I continue to think about consolidating municipal government in the capital region of Connecticut, and I’ll continue to write about it. To recap, I believe:
- Hartford and several surrounding towns should merge into a municipality of 300,000 people or more.
- A merged Hartford would be able to plan and build for the future in ways that our current separate municipalities, for political reasons, cannot.
- A merged Hartford would save $50 million or more annually by consolidating services and eliminating duplicative expenses.
- A merged Hartford would deliver services more effectively.
- A merged Hartford would be able finally to deal with education and housing equity.
In some of my earlier essays, I proposed that Hartford merge with its seven contiguous suburbs: South Windsor, East Hartford, Wethersfield, Newington, West Hartford, Bloomfield, and Windsor. Such a merger would create a city of nearly 400,000 people, about 60% white, 20% Black, 17% Hispanic, based on some figures that I developed a few years ago. It would be about the 50th largest city in the country, larger than Tampa, smaller than Oakland.
People all over greater Hartford tell me it will never happen, even though they recognize the advantages of such a merger, even though there is very little actual downside to doing it (other than putting some municipal employees out of work).
Lately, I’ve been thinking more about how to make it happen. Politicians won’t do it, and that’s not a knock on politicians. The reality is that politicians must follow their constituents; only in rare circumstances does a politician advocate taking the community someplace that the community doesn’t want to go.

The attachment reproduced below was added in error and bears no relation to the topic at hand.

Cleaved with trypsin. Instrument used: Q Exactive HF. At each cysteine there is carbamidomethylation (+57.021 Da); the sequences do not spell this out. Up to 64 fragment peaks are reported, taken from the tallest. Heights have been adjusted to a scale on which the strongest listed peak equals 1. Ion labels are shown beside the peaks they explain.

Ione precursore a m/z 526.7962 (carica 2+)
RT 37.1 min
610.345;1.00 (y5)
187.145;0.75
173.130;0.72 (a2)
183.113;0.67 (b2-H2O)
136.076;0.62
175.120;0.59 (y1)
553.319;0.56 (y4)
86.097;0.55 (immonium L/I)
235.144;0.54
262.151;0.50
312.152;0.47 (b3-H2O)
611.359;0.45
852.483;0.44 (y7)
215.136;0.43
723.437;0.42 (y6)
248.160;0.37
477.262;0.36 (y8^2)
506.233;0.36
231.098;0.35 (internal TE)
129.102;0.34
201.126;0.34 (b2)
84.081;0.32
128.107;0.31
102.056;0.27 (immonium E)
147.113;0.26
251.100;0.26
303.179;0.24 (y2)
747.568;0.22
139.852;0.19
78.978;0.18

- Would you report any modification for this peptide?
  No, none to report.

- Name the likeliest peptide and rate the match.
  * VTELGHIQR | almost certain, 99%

Change has to come from the people; the people have to want things to be different. That’s a challenge, because the overwhelming prevailing attitude of the people of greater Hartford (outside of Hartford and maybe East Hartford) is “I like my town the way it is.” In that environment there will be no change in governance. A merger will happen only when the people want it.
I’ve been wondering what will change the prevailing attitude in what I’ll call Hartford’s suburbs? When and where will the people say, “There’s a better way to do this”?
More to the point, the question is where will leadership come from? The answer: West Hartford. I’ve been thinking about this conclusion for months. The Courant’s lengthy piece about West Hartford got me motivated. If you haven’t seen it, I recommend it to everyone who’s interested in the community dynamics of greater Hartford.
The Courant tells the story well. West Hartford is the largest of the capital region suburbs, with over 70,000 people. It is almost without question the most economically vital, with substantial retail and financial activity, as well as significant, varied industry in its southeast corner. West Hartford is racially diverse and becoming more so as time goes by. It isn’t a cheap place to live, but it boasts substantial affordable housing. Its town services have an excellent reputation, and in my experience, that reputation is well deserved.
West Hartford’s public education system has been a leader in the region for decades. Its school system has thoughtfully pursued all manner of educational issues for many years, and not simply by highlighting an issue one year and forgetting about it the next. Important issues become part of the curriculum and are pursued diligently. Progress, or lack of it, is measured, and programs are changed and refined to be sure defined objectives are achieved.
Most importantly, and not implying anything negative about other towns, West Hartford is a town with a conscience. It embraces important social issues on a town-wide basis with heartfelt sincerity. It strives to do the right thing, and the town is willing to put its bank account into the effort. Does everyone in West Hartford agree with each of the town’s social initiatives? Of course not, but the town works through important issues and reaches a consensus to move forward.